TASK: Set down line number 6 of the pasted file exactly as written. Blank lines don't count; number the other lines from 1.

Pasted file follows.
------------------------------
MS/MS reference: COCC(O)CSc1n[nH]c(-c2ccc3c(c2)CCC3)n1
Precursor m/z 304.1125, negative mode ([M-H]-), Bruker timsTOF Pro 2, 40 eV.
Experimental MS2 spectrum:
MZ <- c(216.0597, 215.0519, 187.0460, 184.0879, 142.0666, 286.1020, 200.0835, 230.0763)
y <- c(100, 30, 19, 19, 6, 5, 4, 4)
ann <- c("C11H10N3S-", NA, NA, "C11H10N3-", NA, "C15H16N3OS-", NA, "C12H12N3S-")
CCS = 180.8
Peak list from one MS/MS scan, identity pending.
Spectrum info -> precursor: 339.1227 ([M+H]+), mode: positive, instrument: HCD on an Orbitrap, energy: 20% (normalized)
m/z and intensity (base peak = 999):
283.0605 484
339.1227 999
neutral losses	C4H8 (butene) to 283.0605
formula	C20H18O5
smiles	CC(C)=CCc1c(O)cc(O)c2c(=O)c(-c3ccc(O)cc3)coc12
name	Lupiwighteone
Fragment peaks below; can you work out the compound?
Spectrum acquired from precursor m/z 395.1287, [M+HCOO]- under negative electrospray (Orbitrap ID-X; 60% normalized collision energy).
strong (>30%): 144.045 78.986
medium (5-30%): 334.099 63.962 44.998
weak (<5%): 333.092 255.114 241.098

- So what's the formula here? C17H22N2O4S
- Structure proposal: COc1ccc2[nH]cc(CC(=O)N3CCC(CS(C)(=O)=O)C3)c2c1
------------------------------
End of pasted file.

ann <- c("C11H10N3S-", NA, NA, "C11H10N3-", NA, "C15H16N3OS-", NA, "C12H12N3S-")